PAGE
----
Business continuity part 3: Making the unbreakable


22 Jan 2004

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A wonderfully comprehensive and jargon-free phrase sums up today’s thinking on business continuity: ‘The Unbreakable Organisation’, for which credit duly has to go to data storage industry leader EMC. Resilience is what is required throughout every aspect of an organisation; the ability to move seamlessly to alternative service delivery in the event of any difficulty and to spring back into action after a disaster.

In fact the traditional term ‘disaster recovery’ is something of a misnomer, since a disaster for the organisation is exactly what is averted when an external event triggers a well executed plan. The only trouble is that plans that were valid yesterday or last year may no longer work, so that contingency plans need to be re-evaluated and solutions re-designed. “Today’s challenges are much more complex than preserving and restoring data,” says Gregg Therkalsen, EMC vice president of Business Continuity Solutions. “For example an organisation may typically be running a variety of different systems, each integrated and feeding each other, but that means five, ten or more separate pools of information that have to be reconciled if they have to be restored. But those systems often have wildly inconsistent recovery methods and that poses real difficulties in designing a comprehensive solution.”

He points to the 24×365 requirements of the internet and extended global supply chains and logistics with multiple partners as well as the constantly changing needs of technology and the business. “By far the commonest events that business continuity has to deal with are day-to-day occurrences like device failure or human error. Systems have to cope with these and also the rare events that are potential disasters. What this certainly means is that we have to bring business continuity systems to a new level and that means the highest possible degree of automation.”

Duplicating data off-site has been standard for generations and we have learned to disperse data and failover systems geographically. Now that the networking costs of distance have come down, such solutions are more affordable and becoming much more common. EMC, which had many customers involved, cites the 11 September tragedy and some of the hard lessons of disaster recovery afterwards, not least that restoring from tape back-up is impossible when there is no transport movement and a whole region is disrupted for days on end.

The company is now a firm proponent of the doctrine, shared by most data storage vendors and ICT consultants, that the fundamental lesson is that both the data replication and recovery processes should be automated. When duty staff are stressed, key decision makers absent or unavailable – characteristics of emergency situations – then additional risks of “…..human error and elongation of the recovery process grow exponentially”. In this context, EMC asserts recovery based on tape backup is no longer the answer. As a disk storage vendor, that might be predictable but the argument that tape-based systems are not hands-free and require physical transport off-site do seem irrefutable at the moment.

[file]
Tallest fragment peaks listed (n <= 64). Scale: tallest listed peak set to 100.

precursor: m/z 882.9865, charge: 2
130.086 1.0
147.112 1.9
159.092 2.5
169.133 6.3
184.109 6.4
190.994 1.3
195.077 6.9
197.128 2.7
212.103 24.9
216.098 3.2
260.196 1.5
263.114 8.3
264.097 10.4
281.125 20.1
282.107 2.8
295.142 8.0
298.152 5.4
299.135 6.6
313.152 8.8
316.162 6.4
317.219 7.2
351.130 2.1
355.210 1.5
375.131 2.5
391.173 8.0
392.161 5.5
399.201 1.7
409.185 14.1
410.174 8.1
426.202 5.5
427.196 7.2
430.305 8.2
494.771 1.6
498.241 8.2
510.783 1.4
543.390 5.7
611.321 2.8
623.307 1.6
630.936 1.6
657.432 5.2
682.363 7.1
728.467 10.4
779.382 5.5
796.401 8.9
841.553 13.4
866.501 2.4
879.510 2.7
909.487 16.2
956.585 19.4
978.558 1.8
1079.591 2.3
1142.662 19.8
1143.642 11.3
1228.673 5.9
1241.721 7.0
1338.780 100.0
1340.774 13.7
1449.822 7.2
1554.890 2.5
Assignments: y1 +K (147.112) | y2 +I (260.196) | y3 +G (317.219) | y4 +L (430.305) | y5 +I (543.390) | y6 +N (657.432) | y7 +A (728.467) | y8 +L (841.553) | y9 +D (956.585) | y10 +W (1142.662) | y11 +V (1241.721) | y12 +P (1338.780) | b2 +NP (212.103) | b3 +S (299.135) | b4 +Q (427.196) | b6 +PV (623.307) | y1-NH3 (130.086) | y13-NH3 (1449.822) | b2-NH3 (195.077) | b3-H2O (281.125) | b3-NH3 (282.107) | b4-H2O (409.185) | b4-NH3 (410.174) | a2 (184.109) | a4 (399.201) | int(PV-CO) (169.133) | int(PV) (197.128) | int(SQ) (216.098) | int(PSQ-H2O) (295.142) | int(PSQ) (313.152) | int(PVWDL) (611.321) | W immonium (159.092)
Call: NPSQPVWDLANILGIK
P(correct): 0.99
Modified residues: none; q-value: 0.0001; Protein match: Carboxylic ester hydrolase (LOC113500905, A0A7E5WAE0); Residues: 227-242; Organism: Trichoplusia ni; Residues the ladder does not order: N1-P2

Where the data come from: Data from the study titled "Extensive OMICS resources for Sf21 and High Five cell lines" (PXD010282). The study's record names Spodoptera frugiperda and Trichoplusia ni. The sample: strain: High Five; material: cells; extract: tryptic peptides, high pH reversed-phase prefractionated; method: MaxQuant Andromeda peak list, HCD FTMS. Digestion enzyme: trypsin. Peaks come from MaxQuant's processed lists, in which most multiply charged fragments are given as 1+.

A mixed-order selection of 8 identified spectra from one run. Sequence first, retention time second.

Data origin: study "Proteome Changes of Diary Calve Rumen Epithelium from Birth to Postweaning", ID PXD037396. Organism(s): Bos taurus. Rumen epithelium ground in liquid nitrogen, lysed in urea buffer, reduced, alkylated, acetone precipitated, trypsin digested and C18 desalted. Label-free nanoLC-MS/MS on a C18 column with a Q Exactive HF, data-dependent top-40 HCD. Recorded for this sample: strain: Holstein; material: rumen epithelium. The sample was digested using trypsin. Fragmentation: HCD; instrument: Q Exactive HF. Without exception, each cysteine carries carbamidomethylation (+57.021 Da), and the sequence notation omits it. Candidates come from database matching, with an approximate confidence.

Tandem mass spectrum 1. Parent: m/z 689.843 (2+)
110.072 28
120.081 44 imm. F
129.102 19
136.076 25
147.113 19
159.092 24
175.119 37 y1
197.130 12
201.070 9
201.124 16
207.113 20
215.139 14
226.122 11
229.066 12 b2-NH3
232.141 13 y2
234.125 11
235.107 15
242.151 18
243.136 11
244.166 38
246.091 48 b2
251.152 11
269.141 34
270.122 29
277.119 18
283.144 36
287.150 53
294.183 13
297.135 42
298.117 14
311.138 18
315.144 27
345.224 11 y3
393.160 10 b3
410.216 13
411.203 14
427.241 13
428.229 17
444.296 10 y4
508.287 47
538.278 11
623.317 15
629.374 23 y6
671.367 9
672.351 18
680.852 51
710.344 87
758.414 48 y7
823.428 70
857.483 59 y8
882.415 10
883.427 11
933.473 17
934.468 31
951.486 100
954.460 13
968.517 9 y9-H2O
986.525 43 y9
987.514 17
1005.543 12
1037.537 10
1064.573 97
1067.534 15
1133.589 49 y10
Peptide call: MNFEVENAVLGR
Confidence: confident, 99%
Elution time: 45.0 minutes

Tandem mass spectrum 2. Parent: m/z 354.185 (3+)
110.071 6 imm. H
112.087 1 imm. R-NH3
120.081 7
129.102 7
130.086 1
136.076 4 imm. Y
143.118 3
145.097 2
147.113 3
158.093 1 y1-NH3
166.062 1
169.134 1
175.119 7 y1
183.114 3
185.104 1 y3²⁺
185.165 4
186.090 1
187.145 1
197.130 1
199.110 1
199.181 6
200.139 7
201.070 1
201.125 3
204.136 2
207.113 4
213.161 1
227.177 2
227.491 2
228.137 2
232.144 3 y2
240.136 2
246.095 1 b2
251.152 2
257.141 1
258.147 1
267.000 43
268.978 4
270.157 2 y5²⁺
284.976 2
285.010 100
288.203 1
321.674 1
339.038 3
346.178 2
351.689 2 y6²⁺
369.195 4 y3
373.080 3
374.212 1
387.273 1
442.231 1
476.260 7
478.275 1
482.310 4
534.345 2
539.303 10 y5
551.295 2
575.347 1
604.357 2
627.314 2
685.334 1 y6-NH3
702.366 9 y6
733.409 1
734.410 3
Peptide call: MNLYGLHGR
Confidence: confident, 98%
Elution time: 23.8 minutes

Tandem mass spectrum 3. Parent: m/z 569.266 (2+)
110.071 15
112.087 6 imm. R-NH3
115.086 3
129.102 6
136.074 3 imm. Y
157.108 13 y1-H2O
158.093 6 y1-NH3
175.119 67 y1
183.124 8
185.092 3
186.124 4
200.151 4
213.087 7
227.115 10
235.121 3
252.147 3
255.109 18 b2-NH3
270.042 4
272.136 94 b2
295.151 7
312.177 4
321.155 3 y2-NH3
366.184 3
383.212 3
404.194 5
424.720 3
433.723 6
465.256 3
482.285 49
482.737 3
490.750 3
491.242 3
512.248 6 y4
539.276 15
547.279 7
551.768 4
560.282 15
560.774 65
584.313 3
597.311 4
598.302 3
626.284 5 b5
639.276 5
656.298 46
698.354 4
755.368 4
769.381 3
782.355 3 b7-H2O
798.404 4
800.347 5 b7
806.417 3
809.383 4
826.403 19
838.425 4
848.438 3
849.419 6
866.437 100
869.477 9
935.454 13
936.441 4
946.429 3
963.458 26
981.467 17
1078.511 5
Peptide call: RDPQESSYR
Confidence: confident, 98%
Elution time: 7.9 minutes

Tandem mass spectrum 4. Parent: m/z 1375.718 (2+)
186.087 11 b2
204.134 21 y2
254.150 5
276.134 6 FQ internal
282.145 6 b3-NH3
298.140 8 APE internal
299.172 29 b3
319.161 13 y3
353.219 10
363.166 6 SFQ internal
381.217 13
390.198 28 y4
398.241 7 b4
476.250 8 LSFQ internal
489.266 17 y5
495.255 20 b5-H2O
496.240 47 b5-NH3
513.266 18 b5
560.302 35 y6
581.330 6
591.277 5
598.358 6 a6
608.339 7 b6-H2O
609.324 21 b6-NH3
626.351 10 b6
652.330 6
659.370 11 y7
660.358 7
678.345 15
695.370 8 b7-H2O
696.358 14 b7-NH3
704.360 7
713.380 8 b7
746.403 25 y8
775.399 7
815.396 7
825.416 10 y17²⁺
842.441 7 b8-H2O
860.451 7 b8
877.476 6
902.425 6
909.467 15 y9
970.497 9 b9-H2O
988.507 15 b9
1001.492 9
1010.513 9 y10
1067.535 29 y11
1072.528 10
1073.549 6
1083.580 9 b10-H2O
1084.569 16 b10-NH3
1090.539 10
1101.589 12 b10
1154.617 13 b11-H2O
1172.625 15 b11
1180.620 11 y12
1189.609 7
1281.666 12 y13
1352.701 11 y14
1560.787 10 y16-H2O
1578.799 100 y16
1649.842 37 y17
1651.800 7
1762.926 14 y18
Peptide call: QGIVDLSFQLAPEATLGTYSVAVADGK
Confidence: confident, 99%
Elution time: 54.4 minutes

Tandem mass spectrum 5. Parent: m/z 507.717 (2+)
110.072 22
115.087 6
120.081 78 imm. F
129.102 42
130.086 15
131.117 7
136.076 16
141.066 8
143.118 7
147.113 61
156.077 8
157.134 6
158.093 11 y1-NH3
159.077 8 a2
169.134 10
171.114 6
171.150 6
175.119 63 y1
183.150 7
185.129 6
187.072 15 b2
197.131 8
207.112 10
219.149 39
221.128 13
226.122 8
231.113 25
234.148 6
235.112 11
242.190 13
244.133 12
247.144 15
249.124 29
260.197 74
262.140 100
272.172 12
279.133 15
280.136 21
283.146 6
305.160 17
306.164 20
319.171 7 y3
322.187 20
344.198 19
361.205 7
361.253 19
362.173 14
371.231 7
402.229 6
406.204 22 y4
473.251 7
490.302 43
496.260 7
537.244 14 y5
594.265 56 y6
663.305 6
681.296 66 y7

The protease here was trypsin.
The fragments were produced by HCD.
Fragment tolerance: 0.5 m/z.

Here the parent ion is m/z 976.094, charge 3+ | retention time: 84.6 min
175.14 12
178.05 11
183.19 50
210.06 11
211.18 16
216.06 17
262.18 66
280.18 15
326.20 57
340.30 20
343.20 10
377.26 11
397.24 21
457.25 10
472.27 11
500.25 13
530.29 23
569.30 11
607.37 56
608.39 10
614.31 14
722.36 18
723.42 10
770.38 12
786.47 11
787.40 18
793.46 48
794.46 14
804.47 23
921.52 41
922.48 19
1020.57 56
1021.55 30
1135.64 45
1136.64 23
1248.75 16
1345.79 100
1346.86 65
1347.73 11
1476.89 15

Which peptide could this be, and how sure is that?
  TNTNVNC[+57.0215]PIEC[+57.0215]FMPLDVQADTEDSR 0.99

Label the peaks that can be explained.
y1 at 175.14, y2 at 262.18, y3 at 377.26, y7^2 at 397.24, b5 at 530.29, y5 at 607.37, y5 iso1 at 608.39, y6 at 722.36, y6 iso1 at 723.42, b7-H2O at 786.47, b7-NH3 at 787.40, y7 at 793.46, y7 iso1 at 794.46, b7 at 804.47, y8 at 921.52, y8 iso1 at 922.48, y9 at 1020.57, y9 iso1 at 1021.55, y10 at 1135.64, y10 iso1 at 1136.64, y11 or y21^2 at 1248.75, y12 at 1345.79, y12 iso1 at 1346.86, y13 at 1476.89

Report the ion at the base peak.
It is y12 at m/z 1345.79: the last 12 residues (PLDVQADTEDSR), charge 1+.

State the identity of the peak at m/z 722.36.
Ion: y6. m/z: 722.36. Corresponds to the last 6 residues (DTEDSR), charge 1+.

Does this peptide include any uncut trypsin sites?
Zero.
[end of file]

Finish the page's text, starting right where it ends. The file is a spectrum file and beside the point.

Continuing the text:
So the new business continuity thinking for tomorrow is based on four main elements: Consolidate data storage on a platform with no single point of failure; Duplicate data assets so that a smooth transition can be made within a specified time interval; Disperse to a remote location to cope with a regionalised disaster situation; Automate, which suggests a centrally managed data storage infrastructure with automatic business continuity and related processes.

Once again, the emphasis in practical terms is on ICT management because that is where almost all of the technical solutions belong. But business continuity is an enterprise-wide responsibility which has to be based on strategy and policies from the top. To be effective, it requires leadership, decisions and resources. It is part of a continuum of risk management corporate responsibilities, also including security, for which ultimate responsibility rests with the board. “Apart from the business drivers, which are serious enough, there is an ever-increasing range of legislation and industry regulation which affect the legal responsibilities of directors – and introduce liabilities,” says Bob Semple, PriceWaterhouseCoopers partner and expert in risk management solutions.

“There is the 40-year old Companies Act duty to “safeguard the assets of the company” which could certainly be held to include its business data. Soon we will have the Companies (Auditing and Accounting) Bill implemented and the requirement for a Directors’ Compliance Statement in respect of relevant obligations of any enactment that might materially affect the company’s financial position.” This will go quite deep, he points out, requiring directors to report on the company’s policies for compliance, financial and other procedures for ensuring compliance and its arrangements for implementing and reviewing the effectiveness of its policies and procedures.

“Boards will soon have to choose between the ‘fig leaf’ response to the new regime, doing just the bare minimum to be seen to comply,” says Bob Semple, “or they can view it as an opportunity to add to their competitive armoury. For any service company or potential supply chain partner, for example, there is certainly major value in pointing to ‘our fully tested business continuity plans’. Compliance can be converted from burden to resource by extending it to cover full risk assessment – meaning anything that can affect the achievement of the organisation’s objectives.”

In the end of the day it all comes down to staying in business because you have actually planned to stay in business – whatever happens.

By Leslie Faughnan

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